When Aventa creates a course it is fairly bare bones. They choose a textbook from one of the major textbook companies, and cut it up into lessons. The lesson will contain a few paragraphs introducing the topic, they will have the students read a section of a chapter, they will ask the student to do a few problems from the book, and lastly, there will be some form of graded assessment, taken from textbook review problems. That is all.”
This is like giving out nothing but worksheets and expecting high academic performance. Here. Read the book, answer the questions at the back, and call it a day.
Even though it’s an online school, you do need a few flesh and blood “teachers” occasionally. Their job is to contact students every now and then, but – get this – in most states they don’t even have to be certified. In my home state of Pennsylvania, only 75 percent of cyber charter teachers need to be certified and even those are not subject to the same educator effectiveness accountability regulations as traditional public school teachers.
So you could have your cousin Vinnie calling students and asking how they’re doin’. It really doesn’t matter. Most times the kids won’t answer the phone anyway.
That’s about all it takes. And boy does it pay!
Nationwide there are about 200 online charter schools enrolling about 200,000 children. They raked in $426 million in 2013-14!
It’s almost like stealing, but it’s totally 100% legal!
Cyber charter operators pull in the same amount or more of tax revenues as traditional public schools – and here’s the best part – what they don’t spend on students is all bank for them and their shareholders!
Everything is set up to benefit online charter investors to the detriment of students and families. Take the very way online charters are paid.
They get money for each student enrolled. That money comes from the school district where the student lives.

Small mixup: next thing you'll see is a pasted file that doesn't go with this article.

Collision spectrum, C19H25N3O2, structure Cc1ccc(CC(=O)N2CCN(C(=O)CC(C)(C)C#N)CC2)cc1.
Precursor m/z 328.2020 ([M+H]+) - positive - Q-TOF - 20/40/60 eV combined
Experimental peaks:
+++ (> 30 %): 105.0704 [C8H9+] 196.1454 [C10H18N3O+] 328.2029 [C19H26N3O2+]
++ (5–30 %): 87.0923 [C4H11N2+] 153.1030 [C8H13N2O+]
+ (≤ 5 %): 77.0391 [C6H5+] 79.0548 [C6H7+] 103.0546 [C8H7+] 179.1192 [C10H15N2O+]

However, in many states like Pennsylvania, each district spends a different amount of money per student. These expenditures reflect varying costs and available funding from the local tax base.
So cyber charters get whatever that local per-pupil expenditure is. It doesn’t matter if a district spends $8,000 on each student or $20,000. Whatever the amount, that goes to the cyber charter.
However, the cost of educating kids is drastically reduced online. Their programs are bare bones compared with what you get at a traditional public school. Most online charters don’t have tutors or teacher aides. They don’t offer band, chorus or extra-curricular activities. You don’t have to pay for any building costs, grounds, upkeep, large staff, etc. But funding formulas in most states ignore this completely. Cyber charters get to keep the difference – whatever it is. In fact, they have an incentive to keep as much as possible because they can do almost whatever they want with it. That includes putting it into operators’ pockets!
They just call it profit.
Even many online charters that claim to be non-profit do this.